The more I grow, the more I realize that although people are different, we’re very much the same. We speak different languages, have different cultures, religious beliefs, values, and physical traits, yet we all share common hopes and dreams of, growth, love, family, and survival. I took some time out of this busy city and spent a week at the much sedative Eastern Cape, its well known for being home to some of the great thinkers South Africa has ever had (I shall not go there) yet my relationship with the Easter Cape has always been an acrimonious saccharine sort of. As a child I enjoyed hopping on and off the bus between December and January to spend school holidays there, but I couldn’t for the life of me understand how people survived there with no power, no running water etc. (that was then) Nowadays whenever I feel I need some time out, Eastern Cape is always number one on my list.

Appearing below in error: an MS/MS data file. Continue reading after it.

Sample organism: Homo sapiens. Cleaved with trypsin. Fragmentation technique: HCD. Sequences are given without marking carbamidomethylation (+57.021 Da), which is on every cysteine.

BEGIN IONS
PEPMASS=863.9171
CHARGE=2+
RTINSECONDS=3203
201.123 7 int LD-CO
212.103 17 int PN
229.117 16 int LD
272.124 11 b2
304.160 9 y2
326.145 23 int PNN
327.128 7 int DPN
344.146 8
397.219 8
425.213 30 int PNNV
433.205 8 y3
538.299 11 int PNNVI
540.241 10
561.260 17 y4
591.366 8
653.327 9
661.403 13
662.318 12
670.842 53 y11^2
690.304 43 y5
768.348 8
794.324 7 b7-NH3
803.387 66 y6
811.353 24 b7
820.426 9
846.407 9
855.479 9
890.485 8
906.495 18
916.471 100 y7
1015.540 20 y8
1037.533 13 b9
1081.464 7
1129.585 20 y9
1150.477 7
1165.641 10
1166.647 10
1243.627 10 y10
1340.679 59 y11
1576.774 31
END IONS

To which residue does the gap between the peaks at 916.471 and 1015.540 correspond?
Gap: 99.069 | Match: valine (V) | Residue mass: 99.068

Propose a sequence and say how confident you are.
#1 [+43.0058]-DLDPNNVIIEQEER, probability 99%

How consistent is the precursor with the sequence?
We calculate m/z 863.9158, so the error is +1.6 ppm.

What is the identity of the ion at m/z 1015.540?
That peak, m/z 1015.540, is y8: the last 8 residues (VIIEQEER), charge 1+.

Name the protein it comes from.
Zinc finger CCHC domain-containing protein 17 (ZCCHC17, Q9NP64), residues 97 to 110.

While I was there I had an opportunity to accompany my darling aunt to emcimbini (social gathering) I couldn’t help but observe something very interesting (well…it was not the first, however I have never paid much attention to it, to a point of asking why it was so).It was not the seating arrangements that bothered me much, but a bunch of young women placed outside some with babies on their backs, while everyone else was inside the house enjoying the revelries. When I enquired I was told it’s because ‘bangamankazana’ (even the word itself is so mortifying and there isn’t one for man – how interesting) in other word’s they cannot be classified as young women, nor elders because:
They are unmarried and have kids
Not old enough to sit with the other unmarried women, who are unmarried but have older boy kids who are now man (having been to the initiation school etc.) nor do they have grand kids. (Hence a different kind of treatment and seating arrangement) I know it sounds complicated, better count your lucky stars you are not from that part of the world, life could be very complicated.